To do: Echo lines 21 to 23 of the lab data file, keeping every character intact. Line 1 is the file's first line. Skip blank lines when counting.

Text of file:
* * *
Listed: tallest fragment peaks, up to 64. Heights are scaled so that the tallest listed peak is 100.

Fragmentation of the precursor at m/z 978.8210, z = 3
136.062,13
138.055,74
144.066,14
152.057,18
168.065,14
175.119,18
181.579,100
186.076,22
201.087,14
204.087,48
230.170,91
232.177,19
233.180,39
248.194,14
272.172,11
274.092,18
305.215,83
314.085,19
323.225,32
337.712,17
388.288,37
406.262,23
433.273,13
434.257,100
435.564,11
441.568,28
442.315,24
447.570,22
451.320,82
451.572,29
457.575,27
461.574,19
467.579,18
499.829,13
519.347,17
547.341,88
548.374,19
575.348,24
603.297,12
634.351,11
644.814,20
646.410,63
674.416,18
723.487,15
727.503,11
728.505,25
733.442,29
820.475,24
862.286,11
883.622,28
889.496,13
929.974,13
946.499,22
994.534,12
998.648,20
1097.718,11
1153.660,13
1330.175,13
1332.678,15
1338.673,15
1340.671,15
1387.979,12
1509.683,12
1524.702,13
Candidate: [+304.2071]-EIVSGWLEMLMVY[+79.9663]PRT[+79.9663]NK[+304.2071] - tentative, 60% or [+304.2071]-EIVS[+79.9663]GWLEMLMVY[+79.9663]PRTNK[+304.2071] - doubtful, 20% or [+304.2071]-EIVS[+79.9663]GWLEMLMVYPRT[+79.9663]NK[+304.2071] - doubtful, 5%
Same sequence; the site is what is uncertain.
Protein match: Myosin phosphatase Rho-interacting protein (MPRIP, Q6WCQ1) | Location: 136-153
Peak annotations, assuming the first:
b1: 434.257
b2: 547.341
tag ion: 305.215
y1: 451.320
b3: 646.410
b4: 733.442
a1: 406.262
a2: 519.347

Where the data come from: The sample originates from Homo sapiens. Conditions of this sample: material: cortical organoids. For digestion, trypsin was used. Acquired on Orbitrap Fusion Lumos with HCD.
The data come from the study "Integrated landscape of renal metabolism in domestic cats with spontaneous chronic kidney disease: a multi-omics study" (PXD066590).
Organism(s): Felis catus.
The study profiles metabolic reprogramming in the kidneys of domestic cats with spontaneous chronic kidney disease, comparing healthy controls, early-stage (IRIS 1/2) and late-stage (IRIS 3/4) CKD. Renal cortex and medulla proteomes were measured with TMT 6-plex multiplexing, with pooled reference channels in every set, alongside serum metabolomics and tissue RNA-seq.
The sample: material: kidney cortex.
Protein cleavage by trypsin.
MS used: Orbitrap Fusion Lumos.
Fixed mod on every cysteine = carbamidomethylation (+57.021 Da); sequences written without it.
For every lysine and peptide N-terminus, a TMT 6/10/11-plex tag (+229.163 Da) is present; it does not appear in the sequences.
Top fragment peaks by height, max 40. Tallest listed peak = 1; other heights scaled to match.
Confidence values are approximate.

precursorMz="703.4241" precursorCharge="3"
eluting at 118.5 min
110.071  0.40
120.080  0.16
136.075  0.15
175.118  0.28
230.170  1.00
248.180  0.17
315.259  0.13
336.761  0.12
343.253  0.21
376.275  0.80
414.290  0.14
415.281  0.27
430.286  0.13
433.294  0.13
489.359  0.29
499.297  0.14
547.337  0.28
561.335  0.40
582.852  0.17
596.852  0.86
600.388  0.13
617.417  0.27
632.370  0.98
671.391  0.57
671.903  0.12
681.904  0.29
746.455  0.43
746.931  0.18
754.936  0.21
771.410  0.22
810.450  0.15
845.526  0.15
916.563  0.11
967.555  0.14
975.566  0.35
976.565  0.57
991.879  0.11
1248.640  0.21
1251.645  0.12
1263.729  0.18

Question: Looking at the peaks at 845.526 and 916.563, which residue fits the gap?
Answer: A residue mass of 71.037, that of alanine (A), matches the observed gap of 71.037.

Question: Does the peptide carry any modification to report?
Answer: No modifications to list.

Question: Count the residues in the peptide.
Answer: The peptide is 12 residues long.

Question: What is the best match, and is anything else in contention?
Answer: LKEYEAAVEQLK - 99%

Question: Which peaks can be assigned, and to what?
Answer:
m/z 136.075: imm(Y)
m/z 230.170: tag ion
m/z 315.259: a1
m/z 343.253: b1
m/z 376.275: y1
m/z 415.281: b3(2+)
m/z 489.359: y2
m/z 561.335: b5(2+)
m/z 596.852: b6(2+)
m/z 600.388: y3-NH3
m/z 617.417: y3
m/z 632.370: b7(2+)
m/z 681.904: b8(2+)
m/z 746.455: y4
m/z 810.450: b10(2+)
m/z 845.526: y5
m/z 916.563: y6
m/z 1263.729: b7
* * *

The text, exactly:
323.225,32
337.712,17
388.288,37